Todd Burnham 19:03
Oh, man, ask him about him following Phish for a decade. I mean, it's pretty yeah. He is a trip. So I, we constantly go back and forth. And I think that he, in the beginning would have this sense of when he's talking to people or prospective employees, it would be taking way too long for me to like in my comfort zone of yeah, we're scheduled to talk next Thursday. I said, homey, it's Tuesday.

Chris Braden 19:31

Todd Burnham 19:32
And he's like, well, and he'll have rationale for it. And what I'm trying to get him to do is more and more as to feel it is to feel the have a sense of urgency, but not desperation.

Chris Braden 19:45

Todd Burnham 19:46
And he's like well, that feels if Morris feels like, you know you don't you want to give them some time to think and thinking of all these different things that he doesn't really he didn't have much experience in and where he's at now is a really good place which is not me. But it's him, it's his authentic self of the way he's doing things. And now these a partner I find I see him, you know, he's he's more engaged in the why, what's the rationale behind that? You know, why did you say this? And he can come back and like, he's, he's running civil. He's like, Yeah, I hear you. I'm gonna do it this way. But I hear what you're saying. And I'm not like "You will do what you're told!." You know? It's...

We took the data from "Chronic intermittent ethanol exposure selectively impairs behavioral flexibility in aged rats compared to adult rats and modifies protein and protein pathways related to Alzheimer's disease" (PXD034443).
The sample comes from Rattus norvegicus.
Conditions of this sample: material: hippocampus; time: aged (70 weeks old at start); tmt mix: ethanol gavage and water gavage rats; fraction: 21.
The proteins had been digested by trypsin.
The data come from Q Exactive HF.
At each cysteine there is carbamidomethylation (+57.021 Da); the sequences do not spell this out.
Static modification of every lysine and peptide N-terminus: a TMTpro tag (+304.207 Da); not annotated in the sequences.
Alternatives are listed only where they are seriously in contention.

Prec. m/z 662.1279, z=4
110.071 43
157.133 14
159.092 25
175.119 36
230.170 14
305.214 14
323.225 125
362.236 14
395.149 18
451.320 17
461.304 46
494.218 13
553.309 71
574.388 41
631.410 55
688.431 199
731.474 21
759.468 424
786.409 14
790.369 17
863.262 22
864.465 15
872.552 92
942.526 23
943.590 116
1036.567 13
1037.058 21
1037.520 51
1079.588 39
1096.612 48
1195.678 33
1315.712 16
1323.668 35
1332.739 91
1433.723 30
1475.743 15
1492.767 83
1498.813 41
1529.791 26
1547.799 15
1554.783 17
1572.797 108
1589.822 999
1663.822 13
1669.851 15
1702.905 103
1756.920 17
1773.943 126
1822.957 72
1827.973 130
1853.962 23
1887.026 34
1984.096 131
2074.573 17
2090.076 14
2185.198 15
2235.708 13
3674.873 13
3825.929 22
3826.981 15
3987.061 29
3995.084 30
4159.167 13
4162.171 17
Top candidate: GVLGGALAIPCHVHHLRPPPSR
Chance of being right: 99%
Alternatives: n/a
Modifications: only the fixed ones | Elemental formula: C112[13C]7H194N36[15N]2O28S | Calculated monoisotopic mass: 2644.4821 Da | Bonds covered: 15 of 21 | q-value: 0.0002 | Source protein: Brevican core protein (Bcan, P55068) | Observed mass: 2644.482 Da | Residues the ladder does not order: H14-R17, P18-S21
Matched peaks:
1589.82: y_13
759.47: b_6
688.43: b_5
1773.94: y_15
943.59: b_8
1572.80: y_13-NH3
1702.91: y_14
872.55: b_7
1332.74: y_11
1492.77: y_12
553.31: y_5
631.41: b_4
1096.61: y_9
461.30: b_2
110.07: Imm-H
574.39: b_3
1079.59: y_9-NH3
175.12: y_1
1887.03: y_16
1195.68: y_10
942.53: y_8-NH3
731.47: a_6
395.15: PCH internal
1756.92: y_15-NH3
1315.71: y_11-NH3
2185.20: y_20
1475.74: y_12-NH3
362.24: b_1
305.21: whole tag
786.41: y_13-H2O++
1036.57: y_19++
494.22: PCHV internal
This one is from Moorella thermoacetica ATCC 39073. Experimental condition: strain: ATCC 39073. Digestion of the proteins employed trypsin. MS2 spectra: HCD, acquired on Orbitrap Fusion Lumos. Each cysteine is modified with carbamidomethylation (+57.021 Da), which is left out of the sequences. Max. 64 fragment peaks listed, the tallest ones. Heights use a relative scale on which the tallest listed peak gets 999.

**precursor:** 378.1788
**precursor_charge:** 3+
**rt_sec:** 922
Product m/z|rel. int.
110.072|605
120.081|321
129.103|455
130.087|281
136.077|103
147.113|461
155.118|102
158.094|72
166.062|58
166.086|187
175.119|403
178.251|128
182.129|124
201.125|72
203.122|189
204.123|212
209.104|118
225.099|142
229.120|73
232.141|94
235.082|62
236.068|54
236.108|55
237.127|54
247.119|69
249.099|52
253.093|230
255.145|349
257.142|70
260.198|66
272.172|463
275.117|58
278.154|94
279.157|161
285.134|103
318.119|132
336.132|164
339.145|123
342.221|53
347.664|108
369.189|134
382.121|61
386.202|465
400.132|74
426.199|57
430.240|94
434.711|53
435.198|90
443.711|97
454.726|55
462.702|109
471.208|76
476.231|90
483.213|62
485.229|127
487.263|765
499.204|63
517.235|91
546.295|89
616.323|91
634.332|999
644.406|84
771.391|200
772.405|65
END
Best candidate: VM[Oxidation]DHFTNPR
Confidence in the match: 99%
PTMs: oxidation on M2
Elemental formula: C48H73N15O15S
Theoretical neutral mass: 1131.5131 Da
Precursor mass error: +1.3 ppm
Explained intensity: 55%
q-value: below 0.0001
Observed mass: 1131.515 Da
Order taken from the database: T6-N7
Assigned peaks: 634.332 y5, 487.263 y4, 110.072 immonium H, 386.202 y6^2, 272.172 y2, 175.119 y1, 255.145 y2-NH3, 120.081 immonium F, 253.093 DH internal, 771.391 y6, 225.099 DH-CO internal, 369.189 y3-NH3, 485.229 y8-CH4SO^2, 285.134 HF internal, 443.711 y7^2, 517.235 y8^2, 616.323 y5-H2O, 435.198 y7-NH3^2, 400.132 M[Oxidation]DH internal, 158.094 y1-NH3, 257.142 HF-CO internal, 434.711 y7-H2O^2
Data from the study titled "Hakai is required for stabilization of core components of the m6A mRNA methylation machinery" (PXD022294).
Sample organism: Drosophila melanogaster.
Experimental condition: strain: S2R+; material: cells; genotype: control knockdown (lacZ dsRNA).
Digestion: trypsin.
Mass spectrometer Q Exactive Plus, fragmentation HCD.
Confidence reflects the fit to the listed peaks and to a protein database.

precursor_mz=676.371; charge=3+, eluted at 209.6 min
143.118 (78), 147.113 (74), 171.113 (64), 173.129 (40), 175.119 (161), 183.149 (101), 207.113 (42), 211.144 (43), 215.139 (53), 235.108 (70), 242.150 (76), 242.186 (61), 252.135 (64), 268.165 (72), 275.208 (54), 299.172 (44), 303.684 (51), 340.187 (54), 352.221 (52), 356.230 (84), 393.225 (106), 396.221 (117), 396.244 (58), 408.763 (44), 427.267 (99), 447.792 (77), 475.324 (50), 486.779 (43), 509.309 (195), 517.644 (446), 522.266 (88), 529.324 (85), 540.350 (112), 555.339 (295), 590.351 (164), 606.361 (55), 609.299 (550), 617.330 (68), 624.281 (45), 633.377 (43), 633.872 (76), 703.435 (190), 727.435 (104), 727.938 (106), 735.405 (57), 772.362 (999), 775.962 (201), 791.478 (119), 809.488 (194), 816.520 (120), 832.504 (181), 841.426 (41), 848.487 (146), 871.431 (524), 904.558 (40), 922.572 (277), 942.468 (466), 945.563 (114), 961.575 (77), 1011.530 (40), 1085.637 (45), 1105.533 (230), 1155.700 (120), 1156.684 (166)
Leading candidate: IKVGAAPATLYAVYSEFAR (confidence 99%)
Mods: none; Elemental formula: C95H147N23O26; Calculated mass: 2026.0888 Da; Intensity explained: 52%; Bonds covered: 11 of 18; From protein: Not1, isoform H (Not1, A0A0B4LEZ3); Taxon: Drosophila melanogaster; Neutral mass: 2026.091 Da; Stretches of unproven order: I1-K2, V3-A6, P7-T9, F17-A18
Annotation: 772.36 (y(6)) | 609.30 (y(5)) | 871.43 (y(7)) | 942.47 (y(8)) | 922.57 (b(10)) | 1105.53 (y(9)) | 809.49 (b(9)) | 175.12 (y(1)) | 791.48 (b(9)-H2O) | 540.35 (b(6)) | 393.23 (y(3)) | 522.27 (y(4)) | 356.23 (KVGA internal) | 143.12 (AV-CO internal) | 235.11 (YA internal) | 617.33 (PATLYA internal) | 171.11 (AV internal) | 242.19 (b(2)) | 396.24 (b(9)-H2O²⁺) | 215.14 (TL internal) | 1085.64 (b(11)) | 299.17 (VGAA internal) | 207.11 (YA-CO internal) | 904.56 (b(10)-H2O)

Chris Braden 20:25
Have you tried that?

Todd Burnham 20:27
Never works out well. And so but that's what I want. That's true. That's authentic leadership, is his voice. And I think that I've added some value to it that I want you to have a little bit more sense of urgency, but also have the attention to detail that I often miss.

Chris Braden 20:44

Todd Burnham 20:45
And so those things are, it's it's so much, it's so nice and refreshing for me to be able to not focus so much on the business, but focus on the people in the business and helping them. And I'm very in tune with probably everyone, most people and knowing especially leaders like what they should be working on what vision I see for them, based on things that I can add value on and also knowing when that's not my strength. I'm not going to comment on that.